Freshening for the 2018 model year has raised the Sonata’s styling appeal, transformed from somewhat dowdy to clearly handsome. Only the details have changed, but the latest Sonata is better able to catch the eye of onlookers.
Up front is what Hyundai calls a new cascading hexagonal grille. Fresh sheetmetal is used for the sculpted hood and front fenders, as well as the trunk.
Alloy wheels have been revised. Vertical LED daytime running lights provide distinctive illumination. So do LED headlights and taillights.
Seats are comfortable in both front and rear, with plenty of space. However, the relatively low roofline restricts entry/exit and could affect visibility.
Lower-trim models have cloth upholstery. Sport versions get leather bolstering, alongside fabric seat centers. Only the Limited is upholstered with leather. Sonatas with the 2.0-liter turbo engine get heavier bolstering.
While head-ducking may be needed to get into the back seat, passengers can expect good stretch-out space. Headroom may be restricted for taller occupants. Heated rear seats are no longer available.
Control buttons are arranged in groups. The center stack and instrument panel have been revised. Piano-key buttons are used for audio and climate controls. Most Sonatas have a 7.0-inch infotainment screen.
Trunk volume is slightly above average, at 16.3 cubic feet. A large console and sizable door pockets provide good small-items storage.
Sonata occupants can anticipate a soft, compliant ride. Relaxing and comfortable, the ride almost approaches sublime in quality. Ride quality is a tad softer on SE and Eco models. Harsh pavements could produce slight jarring at times.
Except for 2.0-liter turbo models, all sedans have the same suspension and steering setups. Sportiness is absent even on Sport models, but Sonatas feel well-balanced. Admirably responsive electric power steering conveys a natural feel, while striving to suppress most surface flaws.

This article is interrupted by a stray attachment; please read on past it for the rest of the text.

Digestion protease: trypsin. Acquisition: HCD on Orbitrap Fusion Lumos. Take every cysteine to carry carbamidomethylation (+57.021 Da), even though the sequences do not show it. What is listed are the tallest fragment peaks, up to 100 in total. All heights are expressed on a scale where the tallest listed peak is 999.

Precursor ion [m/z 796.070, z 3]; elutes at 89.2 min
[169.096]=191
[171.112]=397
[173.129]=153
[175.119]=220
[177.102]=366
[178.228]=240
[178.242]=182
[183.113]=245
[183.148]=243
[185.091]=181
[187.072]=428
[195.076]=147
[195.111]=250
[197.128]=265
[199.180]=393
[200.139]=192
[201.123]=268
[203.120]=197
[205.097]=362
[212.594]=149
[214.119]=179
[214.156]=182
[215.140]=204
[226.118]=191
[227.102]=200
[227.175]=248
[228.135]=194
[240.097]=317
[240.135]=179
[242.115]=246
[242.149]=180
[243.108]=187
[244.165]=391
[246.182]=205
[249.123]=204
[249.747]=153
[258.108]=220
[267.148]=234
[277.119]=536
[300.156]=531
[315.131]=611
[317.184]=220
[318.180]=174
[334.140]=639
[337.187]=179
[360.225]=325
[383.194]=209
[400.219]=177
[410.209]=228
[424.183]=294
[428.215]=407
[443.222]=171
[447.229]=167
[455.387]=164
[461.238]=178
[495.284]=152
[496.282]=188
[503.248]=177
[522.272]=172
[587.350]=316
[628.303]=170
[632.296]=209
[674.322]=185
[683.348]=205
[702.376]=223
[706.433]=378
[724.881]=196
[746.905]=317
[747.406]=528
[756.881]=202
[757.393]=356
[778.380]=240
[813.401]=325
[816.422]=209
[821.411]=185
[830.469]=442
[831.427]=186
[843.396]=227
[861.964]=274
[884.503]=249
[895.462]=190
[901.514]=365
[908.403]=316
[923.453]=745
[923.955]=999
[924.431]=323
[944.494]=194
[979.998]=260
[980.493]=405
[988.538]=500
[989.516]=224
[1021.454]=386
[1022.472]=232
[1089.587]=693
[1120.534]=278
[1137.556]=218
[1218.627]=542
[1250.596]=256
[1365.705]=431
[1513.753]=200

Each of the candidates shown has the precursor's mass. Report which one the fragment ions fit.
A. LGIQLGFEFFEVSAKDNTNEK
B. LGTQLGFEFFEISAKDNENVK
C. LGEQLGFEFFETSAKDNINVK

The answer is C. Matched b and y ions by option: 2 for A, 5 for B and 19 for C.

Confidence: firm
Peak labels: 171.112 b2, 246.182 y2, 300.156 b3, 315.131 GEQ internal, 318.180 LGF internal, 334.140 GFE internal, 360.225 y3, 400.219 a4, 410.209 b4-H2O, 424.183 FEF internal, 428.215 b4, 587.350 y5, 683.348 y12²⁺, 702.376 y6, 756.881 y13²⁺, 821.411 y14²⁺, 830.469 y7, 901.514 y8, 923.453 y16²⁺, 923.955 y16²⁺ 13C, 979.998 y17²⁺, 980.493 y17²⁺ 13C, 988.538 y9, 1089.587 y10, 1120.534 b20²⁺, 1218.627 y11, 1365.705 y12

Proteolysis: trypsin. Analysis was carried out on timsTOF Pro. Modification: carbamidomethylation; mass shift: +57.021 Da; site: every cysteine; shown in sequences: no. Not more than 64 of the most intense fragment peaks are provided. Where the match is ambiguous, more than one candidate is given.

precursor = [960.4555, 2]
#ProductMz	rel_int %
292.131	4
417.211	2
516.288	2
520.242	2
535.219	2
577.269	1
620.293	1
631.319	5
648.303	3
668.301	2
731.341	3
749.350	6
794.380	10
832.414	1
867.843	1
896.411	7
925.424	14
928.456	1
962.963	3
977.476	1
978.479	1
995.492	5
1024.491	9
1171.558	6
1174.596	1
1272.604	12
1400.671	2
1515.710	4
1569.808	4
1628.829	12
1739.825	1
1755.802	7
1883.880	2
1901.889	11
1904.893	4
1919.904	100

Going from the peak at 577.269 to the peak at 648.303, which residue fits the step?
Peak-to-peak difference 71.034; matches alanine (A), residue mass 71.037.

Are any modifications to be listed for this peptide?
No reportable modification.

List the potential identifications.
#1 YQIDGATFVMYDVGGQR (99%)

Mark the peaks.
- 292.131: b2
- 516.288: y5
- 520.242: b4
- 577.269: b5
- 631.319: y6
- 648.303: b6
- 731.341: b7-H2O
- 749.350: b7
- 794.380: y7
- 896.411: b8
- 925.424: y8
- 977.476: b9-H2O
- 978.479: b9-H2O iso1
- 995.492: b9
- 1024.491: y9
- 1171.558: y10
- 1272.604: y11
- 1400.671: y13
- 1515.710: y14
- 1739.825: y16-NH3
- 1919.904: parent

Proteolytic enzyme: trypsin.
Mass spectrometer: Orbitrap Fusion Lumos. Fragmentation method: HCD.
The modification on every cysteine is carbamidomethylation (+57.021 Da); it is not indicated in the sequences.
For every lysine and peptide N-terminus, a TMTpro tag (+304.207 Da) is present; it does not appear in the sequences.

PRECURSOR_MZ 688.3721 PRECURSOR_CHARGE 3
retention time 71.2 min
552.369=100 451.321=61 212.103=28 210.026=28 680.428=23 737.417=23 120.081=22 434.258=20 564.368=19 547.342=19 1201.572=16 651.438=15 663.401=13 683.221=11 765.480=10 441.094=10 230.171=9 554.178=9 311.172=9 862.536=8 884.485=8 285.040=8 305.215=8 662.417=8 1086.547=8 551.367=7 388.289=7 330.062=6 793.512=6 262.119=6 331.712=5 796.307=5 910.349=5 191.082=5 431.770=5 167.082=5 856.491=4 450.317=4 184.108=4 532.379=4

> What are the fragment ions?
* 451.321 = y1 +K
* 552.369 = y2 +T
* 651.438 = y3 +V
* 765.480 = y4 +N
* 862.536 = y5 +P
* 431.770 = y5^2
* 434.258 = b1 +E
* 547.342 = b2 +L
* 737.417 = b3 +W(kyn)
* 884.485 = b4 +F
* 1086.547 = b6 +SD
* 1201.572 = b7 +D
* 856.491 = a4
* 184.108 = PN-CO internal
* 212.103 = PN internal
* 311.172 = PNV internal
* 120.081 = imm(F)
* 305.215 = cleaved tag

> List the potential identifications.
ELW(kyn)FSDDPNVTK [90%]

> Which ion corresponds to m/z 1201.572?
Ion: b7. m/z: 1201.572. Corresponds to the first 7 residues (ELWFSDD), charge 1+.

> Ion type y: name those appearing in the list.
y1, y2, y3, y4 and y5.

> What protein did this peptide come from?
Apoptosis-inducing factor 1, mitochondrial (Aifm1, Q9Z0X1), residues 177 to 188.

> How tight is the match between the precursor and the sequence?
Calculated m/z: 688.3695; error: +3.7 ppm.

With its 17-inch tires, a Limited copes better with country curves. Sport and Limited models with the 2.0-liter turbo have a sport-tuned suspension that’s noticeably firmer, but not troublesome. Their steering setups are a bit heavier, too, delivering greater road feel.
Though it’s smooth and quiet, the 2.4-liter ranks no higher than acceptable in performance. The automatic transmission shifts promptly, without gear-hunting. The dual-clutch transmission in the Eco edition isn’t as friendly.
Even in Sport trim, Sonatas are quietly composed and sedate, with road and engine sounds pleasantly suppressed.
Fuel economy is good for a midsize. The SE with 16-inch wheels and 2.4-liter engine is EPA-rated at 25/36 mpg City/Highway, or 29 mpg Combined. Other versions, with 17-inch wheels, dip slightly to 25/35/28 mpg. Eco is the most frugal Fusion, EPA-rated at 28/37 mpg City/Highway, or 31 mpg Combined. Thirstiest are Sport and Limited turbos, at 23/32/26 mpg.
Hyundai Sonata promises good value. We like the SEL edition the Tech Package. All trim levels are well-equipped, with an impressive warranty. Shoppers get a wide variety of trim levels, though not so much potential for customization with options. Each is a pleasure to drive, with a spacious cabin.
Driving impressions by Andrew Ganz, The Car Connection. James M. Flammang contributed to this report.